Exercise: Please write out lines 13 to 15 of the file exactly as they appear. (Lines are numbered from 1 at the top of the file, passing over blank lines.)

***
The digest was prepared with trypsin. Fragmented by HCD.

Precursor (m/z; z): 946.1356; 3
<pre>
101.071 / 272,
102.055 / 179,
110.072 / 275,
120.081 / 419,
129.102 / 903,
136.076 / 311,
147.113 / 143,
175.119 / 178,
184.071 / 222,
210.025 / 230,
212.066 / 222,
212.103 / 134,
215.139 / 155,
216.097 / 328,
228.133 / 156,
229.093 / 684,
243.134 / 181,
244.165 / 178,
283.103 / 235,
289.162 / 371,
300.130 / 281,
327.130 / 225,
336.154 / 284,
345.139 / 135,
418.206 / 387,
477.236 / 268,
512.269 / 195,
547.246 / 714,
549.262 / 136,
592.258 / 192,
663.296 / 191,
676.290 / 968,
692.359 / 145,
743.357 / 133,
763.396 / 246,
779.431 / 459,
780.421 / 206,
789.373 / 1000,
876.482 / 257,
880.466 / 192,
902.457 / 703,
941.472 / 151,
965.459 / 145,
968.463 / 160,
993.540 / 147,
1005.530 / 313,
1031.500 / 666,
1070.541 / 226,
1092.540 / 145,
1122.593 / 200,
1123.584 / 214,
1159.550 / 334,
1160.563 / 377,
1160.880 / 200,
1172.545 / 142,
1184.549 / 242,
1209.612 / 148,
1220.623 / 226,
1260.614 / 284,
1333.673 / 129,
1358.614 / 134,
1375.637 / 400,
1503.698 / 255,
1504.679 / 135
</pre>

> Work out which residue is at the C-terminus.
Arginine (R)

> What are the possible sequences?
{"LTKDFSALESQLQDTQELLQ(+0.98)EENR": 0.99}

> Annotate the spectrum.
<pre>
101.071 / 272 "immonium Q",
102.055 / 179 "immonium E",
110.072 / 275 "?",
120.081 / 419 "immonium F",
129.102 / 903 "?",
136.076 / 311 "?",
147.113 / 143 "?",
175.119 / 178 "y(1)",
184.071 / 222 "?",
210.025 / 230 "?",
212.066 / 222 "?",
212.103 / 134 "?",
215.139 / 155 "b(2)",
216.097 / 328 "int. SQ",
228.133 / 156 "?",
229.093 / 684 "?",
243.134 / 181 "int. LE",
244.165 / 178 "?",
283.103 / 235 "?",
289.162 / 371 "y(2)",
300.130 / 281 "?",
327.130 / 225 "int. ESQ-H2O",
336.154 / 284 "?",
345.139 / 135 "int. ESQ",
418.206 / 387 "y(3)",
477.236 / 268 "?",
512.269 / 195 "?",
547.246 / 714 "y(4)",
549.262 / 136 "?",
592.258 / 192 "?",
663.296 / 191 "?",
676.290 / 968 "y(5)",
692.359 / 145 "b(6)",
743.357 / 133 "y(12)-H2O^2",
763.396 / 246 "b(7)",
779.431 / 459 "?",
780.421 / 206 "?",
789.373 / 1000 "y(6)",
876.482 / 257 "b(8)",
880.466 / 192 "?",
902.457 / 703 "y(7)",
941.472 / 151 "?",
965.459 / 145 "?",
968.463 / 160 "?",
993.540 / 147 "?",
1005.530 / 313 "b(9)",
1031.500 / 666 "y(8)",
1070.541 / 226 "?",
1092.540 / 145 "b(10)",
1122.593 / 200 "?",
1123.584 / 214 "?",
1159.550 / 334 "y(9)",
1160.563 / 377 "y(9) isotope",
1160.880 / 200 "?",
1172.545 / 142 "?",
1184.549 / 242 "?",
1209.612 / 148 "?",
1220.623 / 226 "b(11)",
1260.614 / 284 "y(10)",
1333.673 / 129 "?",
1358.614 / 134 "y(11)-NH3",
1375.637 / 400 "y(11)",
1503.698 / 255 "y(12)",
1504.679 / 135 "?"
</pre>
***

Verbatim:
210.025 / 230,
212.066 / 222,
212.103 / 134,